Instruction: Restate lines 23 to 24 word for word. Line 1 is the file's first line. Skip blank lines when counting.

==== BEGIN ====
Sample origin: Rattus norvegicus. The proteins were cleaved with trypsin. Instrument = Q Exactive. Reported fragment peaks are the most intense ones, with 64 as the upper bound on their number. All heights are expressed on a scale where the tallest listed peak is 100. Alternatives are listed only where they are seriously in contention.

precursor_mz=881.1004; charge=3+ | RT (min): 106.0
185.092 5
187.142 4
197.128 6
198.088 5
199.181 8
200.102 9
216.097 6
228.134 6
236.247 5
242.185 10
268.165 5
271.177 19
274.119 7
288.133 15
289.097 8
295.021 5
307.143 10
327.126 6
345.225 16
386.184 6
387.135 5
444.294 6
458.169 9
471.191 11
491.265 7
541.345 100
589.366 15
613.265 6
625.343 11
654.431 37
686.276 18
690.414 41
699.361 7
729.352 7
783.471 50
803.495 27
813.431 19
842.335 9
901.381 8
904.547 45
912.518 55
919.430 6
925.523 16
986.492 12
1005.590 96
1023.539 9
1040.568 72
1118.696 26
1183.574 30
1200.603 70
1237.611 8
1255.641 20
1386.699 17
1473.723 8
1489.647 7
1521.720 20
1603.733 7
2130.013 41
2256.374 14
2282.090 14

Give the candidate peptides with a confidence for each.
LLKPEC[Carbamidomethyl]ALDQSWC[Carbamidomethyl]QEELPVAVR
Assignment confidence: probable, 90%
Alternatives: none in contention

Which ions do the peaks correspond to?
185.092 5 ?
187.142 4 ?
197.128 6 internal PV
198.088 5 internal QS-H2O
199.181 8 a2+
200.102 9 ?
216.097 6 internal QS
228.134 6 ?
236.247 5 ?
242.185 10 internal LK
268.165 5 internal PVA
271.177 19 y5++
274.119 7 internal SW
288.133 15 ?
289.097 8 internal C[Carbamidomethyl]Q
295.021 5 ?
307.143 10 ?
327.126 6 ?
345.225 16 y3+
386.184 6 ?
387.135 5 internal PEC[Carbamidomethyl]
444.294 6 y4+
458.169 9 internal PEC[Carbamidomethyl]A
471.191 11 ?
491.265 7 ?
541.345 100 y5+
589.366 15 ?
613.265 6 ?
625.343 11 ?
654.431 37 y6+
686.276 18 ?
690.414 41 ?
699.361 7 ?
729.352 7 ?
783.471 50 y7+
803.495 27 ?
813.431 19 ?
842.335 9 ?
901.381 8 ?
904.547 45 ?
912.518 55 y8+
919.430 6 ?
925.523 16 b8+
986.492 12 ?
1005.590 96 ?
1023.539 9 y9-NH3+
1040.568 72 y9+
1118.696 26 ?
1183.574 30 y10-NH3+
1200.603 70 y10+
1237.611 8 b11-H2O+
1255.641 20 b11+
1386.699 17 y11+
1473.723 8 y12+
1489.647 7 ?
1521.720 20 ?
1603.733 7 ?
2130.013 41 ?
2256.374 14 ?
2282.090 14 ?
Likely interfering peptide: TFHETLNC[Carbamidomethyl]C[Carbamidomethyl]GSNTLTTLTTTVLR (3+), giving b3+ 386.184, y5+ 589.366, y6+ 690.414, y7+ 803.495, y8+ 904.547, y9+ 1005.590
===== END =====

387.135 5
444.294 6